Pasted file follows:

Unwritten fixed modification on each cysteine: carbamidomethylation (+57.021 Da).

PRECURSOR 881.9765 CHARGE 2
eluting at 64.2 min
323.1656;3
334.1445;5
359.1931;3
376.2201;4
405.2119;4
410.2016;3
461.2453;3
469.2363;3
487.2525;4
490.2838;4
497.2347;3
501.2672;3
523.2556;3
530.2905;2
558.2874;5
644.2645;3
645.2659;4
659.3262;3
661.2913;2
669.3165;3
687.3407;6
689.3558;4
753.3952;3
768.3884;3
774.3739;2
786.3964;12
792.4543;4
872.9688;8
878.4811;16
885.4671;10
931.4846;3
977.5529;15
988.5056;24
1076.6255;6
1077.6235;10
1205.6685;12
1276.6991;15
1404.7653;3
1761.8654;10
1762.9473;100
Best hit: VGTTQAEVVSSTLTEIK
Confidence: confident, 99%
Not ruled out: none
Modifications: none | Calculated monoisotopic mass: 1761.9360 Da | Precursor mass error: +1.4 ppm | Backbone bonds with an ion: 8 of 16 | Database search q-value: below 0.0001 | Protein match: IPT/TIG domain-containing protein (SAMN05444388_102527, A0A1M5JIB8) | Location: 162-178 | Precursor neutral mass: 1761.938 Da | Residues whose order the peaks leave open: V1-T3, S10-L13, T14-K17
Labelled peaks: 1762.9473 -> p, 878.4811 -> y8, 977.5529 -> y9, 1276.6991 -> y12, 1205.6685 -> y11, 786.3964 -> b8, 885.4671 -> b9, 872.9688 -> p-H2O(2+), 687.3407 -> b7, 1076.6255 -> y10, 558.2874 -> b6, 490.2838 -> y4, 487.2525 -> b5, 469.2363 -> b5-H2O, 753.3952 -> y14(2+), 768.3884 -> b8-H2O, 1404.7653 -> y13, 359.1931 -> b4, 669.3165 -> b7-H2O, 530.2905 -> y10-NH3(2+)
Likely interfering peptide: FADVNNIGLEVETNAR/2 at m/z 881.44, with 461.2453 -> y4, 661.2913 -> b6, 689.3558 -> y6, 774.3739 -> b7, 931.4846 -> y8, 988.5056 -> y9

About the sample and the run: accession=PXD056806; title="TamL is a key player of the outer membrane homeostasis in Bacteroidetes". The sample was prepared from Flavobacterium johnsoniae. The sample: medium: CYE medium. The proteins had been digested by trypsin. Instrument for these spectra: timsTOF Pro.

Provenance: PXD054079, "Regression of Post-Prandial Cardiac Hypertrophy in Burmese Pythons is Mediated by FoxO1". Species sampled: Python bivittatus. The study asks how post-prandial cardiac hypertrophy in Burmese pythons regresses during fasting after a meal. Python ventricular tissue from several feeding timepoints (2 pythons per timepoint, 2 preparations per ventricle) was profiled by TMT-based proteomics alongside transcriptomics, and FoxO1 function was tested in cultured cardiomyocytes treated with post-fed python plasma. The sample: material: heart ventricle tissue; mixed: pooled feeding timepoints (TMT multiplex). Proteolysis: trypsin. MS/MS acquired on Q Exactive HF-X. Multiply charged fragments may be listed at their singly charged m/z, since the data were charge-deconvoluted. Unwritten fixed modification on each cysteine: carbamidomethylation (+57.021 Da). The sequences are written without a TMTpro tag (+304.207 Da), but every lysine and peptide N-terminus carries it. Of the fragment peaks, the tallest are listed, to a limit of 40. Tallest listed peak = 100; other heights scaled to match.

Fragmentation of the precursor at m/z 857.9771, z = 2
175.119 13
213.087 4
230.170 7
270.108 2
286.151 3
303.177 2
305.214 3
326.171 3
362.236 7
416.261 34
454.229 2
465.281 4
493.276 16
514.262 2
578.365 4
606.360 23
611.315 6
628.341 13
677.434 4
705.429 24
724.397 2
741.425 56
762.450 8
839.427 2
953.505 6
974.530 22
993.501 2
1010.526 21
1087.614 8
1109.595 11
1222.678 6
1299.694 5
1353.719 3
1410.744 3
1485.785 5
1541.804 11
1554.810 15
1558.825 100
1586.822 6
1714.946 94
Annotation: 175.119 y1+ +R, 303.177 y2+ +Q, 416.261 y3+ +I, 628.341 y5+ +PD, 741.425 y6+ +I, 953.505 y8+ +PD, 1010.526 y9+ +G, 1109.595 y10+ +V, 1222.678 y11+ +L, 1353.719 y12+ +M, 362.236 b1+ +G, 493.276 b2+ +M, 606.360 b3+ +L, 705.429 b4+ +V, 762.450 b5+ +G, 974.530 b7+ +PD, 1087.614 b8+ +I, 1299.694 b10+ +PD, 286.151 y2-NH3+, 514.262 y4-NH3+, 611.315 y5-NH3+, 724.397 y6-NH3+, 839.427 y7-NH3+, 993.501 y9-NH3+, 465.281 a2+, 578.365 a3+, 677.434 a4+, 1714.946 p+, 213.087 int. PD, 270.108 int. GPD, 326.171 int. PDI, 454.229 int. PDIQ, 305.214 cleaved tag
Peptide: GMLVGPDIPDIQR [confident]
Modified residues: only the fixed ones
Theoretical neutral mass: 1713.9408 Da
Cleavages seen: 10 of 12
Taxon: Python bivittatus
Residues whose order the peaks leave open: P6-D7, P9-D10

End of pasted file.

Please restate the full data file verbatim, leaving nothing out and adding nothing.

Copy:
Unwritten fixed modification on each cysteine: carbamidomethylation (+57.021 Da).

PRECURSOR 881.9765 CHARGE 2
eluting at 64.2 min
323.1656;3
334.1445;5
359.1931;3
376.2201;4
405.2119;4
410.2016;3
461.2453;3
469.2363;3
487.2525;4
490.2838;4
497.2347;3
501.2672;3
523.2556;3
530.2905;2
558.2874;5
644.2645;3
645.2659;4
659.3262;3
661.2913;2
669.3165;3
687.3407;6
689.3558;4
753.3952;3
768.3884;3
774.3739;2
786.3964;12
792.4543;4
872.9688;8
878.4811;16
885.4671;10
931.4846;3
977.5529;15
988.5056;24
1076.6255;6
1077.6235;10
1205.6685;12
1276.6991;15
1404.7653;3
1761.8654;10
1762.9473;100
Best hit: VGTTQAEVVSSTLTEIK
Confidence: confident, 99%
Not ruled out: none
Modifications: none | Calculated monoisotopic mass: 1761.9360 Da | Precursor mass error: +1.4 ppm | Backbone bonds with an ion: 8 of 16 | Database search q-value: below 0.0001 | Protein match: IPT/TIG domain-containing protein (SAMN05444388_102527, A0A1M5JIB8) | Location: 162-178 | Precursor neutral mass: 1761.938 Da | Residues whose order the peaks leave open: V1-T3, S10-L13, T14-K17
Labelled peaks: 1762.9473 -> p, 878.4811 -> y8, 977.5529 -> y9, 1276.6991 -> y12, 1205.6685 -> y11, 786.3964 -> b8, 885.4671 -> b9, 872.9688 -> p-H2O(2+), 687.3407 -> b7, 1076.6255 -> y10, 558.2874 -> b6, 490.2838 -> y4, 487.2525 -> b5, 469.2363 -> b5-H2O, 753.3952 -> y14(2+), 768.3884 -> b8-H2O, 1404.7653 -> y13, 359.1931 -> b4, 669.3165 -> b7-H2O, 530.2905 -> y10-NH3(2+)
Likely interfering peptide: FADVNNIGLEVETNAR/2 at m/z 881.44, with 461.2453 -> y4, 661.2913 -> b6, 689.3558 -> y6, 774.3739 -> b7, 931.4846 -> y8, 988.5056 -> y9

About the sample and the run: accession=PXD056806; title="TamL is a key player of the outer membrane homeostasis in Bacteroidetes". The sample was prepared from Flavobacterium johnsoniae. The sample: medium: CYE medium. The proteins had been digested by trypsin. Instrument for these spectra: timsTOF Pro.

Provenance: PXD054079, "Regression of Post-Prandial Cardiac Hypertrophy in Burmese Pythons is Mediated by FoxO1". Species sampled: Python bivittatus. The study asks how post-prandial cardiac hypertrophy in Burmese pythons regresses during fasting after a meal. Python ventricular tissue from several feeding timepoints (2 pythons per timepoint, 2 preparations per ventricle) was profiled by TMT-based proteomics alongside transcriptomics, and FoxO1 function was tested in cultured cardiomyocytes treated with post-fed python plasma. The sample: material: heart ventricle tissue; mixed: pooled feeding timepoints (TMT multiplex). Proteolysis: trypsin. MS/MS acquired on Q Exactive HF-X. Multiply charged fragments may be listed at their singly charged m/z, since the data were charge-deconvoluted. Unwritten fixed modification on each cysteine: carbamidomethylation (+57.021 Da). The sequences are written without a TMTpro tag (+304.207 Da), but every lysine and peptide N-terminus carries it. Of the fragment peaks, the tallest are listed, to a limit of 40. Tallest listed peak = 100; other heights scaled to match.

Fragmentation of the precursor at m/z 857.9771, z = 2
175.119 13
213.087 4
230.170 7
270.108 2
286.151 3
303.177 2
305.214 3
326.171 3
362.236 7
416.261 34
454.229 2
465.281 4
493.276 16
514.262 2
578.365 4
606.360 23
611.315 6
628.341 13
677.434 4
705.429 24
724.397 2
741.425 56
762.450 8
839.427 2
953.505 6
974.530 22
993.501 2
1010.526 21
1087.614 8
1109.595 11
1222.678 6
1299.694 5
1353.719 3
1410.744 3
1485.785 5
1541.804 11
1554.810 15
1558.825 100
1586.822 6
1714.946 94
Annotation: 175.119 y1+ +R, 303.177 y2+ +Q, 416.261 y3+ +I, 628.341 y5+ +PD, 741.425 y6+ +I, 953.505 y8+ +PD, 1010.526 y9+ +G, 1109.595 y10+ +V, 1222.678 y11+ +L, 1353.719 y12+ +M, 362.236 b1+ +G, 493.276 b2+ +M, 606.360 b3+ +L, 705.429 b4+ +V, 762.450 b5+ +G, 974.530 b7+ +PD, 1087.614 b8+ +I, 1299.694 b10+ +PD, 286.151 y2-NH3+, 514.262 y4-NH3+, 611.315 y5-NH3+, 724.397 y6-NH3+, 839.427 y7-NH3+, 993.501 y9-NH3+, 465.281 a2+, 578.365 a3+, 677.434 a4+, 1714.946 p+, 213.087 int. PD, 270.108 int. GPD, 326.171 int. PDI, 454.229 int. PDIQ, 305.214 cleaved tag
Peptide: GMLVGPDIPDIQR [confident]
Modified residues: only the fixed ones
Theoretical neutral mass: 1713.9408 Da
Cleavages seen: 10 of 12
Taxon: Python bivittatus
Residues whose order the peaks leave open: P6-D7, P9-D10